Sunday, July 13, 2008

From my inbox: 11 July 2008

Robin Chiang writes all the way from California. Coincidentally, many of the things Peter and I have blogged about featured in his younger days as well.


Dear Mr Lam,

I read your "Good Morning Yesterday" blog and would like to thank you for sharing your experiences. There are quite a few common points. I grew up in Singapore in the 70's (I was born in Taiwan) and did my NS in 84-86. I lived in Nanyang University where my father was a lecturer. In 82 we moved to Clementi, just 2-3 blocks from the Ulu Pandan Railway Bridge.

In NS I was in SAFTI, and then SMM (School of Military Medicine), and then posted to 30 SCE as an LCP medic. By then 30 SCE was based in Khatib Camp. I was in Charlie Coy for 7-months, then HQ coy. As a platoon medic in 85 I witnessed the last Bailey Bridge built by the SAF. I am quite familiar with many of the SAF points of interest.


After NS, I came to California for my univ and have not returned (except for short visits). 2 decades later I recall fondly my days in Singapore and am reading up on her history and finding out how ignorant I am. I hope the Min of Ed places a greater emphasis on teaching history to the country's youth. (emphasis LCS's)



Related posts:

1) The Ulu Pandan Rail Bridge
2) 30 SCE
3) SAFTI
4) Bailey Bridge
5) Nanyang University

PS: Please remember to vote for me for the OMY awards here.

14 comments:

peter said...

One must understand that throughout the 1970s and maybe now, the MOE emphasis on history is to stress the political aspects. I think they call the subject "Civic Knowledge".

Lam Chun See said...

I think I speak for many people of my generation when I say that in school, we hated history. It was only later in life that I realised that history is so interesting and important actually.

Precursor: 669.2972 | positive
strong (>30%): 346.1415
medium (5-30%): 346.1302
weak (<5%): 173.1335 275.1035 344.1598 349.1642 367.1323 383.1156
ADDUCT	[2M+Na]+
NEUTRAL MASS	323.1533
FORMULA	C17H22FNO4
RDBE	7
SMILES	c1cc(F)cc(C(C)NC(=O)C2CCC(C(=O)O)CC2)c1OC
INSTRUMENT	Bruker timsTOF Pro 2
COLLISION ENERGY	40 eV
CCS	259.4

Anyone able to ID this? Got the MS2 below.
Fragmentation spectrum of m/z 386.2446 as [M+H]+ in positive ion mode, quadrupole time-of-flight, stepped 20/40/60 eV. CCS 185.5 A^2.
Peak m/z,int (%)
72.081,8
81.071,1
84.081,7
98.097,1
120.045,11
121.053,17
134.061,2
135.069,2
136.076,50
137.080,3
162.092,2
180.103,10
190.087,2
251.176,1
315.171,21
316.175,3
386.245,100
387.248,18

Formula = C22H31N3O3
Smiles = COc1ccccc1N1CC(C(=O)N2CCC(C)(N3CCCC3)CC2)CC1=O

For example reading about some of the faous WW2 battles like Midway and Battle of Leyte Gulf, I read accounts of an entire fleet laying in ambush at the wrong place; just like those days when we had our army training.

nonex said...

Hi.. saw one of your old post ( posted on 22 Oct 2007) regarding Nanyang University.

Were you from Nantah?

Lam Chun See said...

No, I was not from Nantah. In the old days, Nantah grounds was quite famous for its classic Chinese archetecture and so popular with visitors and shutterbugs. I was from Spore U.

Zen said...

One day I spoke to an elderly German on the topic of History hoping that he could enlighten me a bit on European history. He mesmerized me with his extensive knowledge in this subject, covering many aspects of European History including religion. Being a retired man, he had time on his side and his lecture kept on going. I needed an excuse to get away, otherwise I would be steam-rolled over by his knowledge. Having said all this, I hope our MOE should seriously educate our young on this subject (presently being regarded by the public as a subject which have no economic value), lest we are looked upon by the world as 'frog in a well'.

Lam Chun See said...

But I think it is very difficult to teach history in an interesting way.

peter said...

History can be interesting depending who the teacher is. In JC (PreU my time),I had Mr. Kopi Pillai who taught us Mayayan History until 1965. He taught World History. His approach was to treat us as adults and he gave both a historical account as well as a political science approach.

Then came Spore U. This History senior lecturer came to class, opened her lecture notes and started to read from her well-prepared text. No wonder my juniors asked me to pass them my lecture notes because in my junior's time, she did the same thing like one year earlier. No wonder my classmates either "potang lecture" or went to sleep.

I think today NUS is different and much better. I still remember my political science lecturer who was also a PAP MP. He got no time for his students because of politics. One day one of our freinds dedcided to see him at his room (which is now the Lee Kuan Yew School of ......). After knocking at the door, there stood a sleepy lecturer who was none other than the person I said earlier.